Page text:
3 years ago

Chronic kidney disease associated with decreased bone mineral density, uric acid and metabolic syndrome

Song-Seng Loke, Bo-Lin Pan
Objective

The relationship between decreased bone mineral density (BMD) and chronic kidney disease (CKD) is controversial. The associations among metabolic syndrome (MetS), serum uric acid and CKD are also unclear. We aimed to investigate the relationship between decreased BMD, MetS, serum uric acid and CKD in a general population.

Methods

A total of 802 subjects who visited a medical center in Southern Taiwan and underwent a BMD measured by dual-energy X-ray absorptiometry (DEXA) during a health examination were enrolled in this retrospective cross-sectional study. Either osteopenia or osteoporosis was defined as decreased BMD. CKD was defined as the estimated glomerular filtration rate (eGFR) of less than 60 mL/min/1.73m2. Simple and multivariate logistic regression analyses were used to investigate the association between variables, decreased BMD and CKD.

Results

Of the 802 subjects with a mean age of 54.4±10.2 years, the prevalence of decreased BMD was 62.9%, and CKD was 3.7%. Simple logistic analysis showed that sex (OR 3.50, 95% CI 1.21–10.12, p = 0.021), age (OR 1.14, 95% CI 1.07–1.21, p<0.001), BMI (OR 1.11, 95% CI 1.01–1.22, p = 0.028), waist circumference (OR 1.06, 95% CI 1.02–1.10, p = 0.002), SBP (OR 1.03, 95% CI 1.01–1.04, p = 0.003), DBP (OR 1.03, 95% CI 1.00–1.06, p = 0.030), HDL-C (OR 0.97, 95% CI 0.94–1.00, p = 0.026), uric acid (OR 1.84, 95% CI 1.49–2.27, p<0.001), metabolic syndrome (OR 2.68, 95% CI 1.29–5.67, p = 0.009), and decreased BMD (OR 3.998, 95% CI 1.38–11.57, p = 0.011) were significantly associated with CKD. Multivariate analysis showed that age (OR 1.05, 95% CI 1.03–1.07, p<0.001), decreased BMD (OR 0.64, 95% CI 0.45–0.91, p = 0.013), and uric acid (OR 1.40, 95% CI 1.24–1.59, p<0.001) were significantly independently associated with CKD.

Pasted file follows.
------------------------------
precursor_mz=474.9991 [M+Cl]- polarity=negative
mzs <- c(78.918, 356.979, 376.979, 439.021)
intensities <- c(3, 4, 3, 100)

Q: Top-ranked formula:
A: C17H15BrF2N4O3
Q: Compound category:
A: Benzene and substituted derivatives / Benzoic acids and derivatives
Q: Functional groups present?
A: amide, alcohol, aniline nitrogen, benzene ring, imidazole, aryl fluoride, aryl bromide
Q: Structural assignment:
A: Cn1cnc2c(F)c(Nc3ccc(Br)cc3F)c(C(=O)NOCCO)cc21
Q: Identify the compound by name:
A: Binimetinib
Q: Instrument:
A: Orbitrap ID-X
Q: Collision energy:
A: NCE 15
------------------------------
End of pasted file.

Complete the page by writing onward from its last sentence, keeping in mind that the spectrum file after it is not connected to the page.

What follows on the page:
Conclusions

Decreased BMD, uric acid and MetS were significantly associated with CKD.. Further large and prospective cohort studies are necessary to investigate whether management of osteoporosis, hyperuricemia, or MetS might prevent the progression of CKD.

Publisher URL: http://journals.plos.org/plosone/article

DOI: 10.1371/journal.pone.0190985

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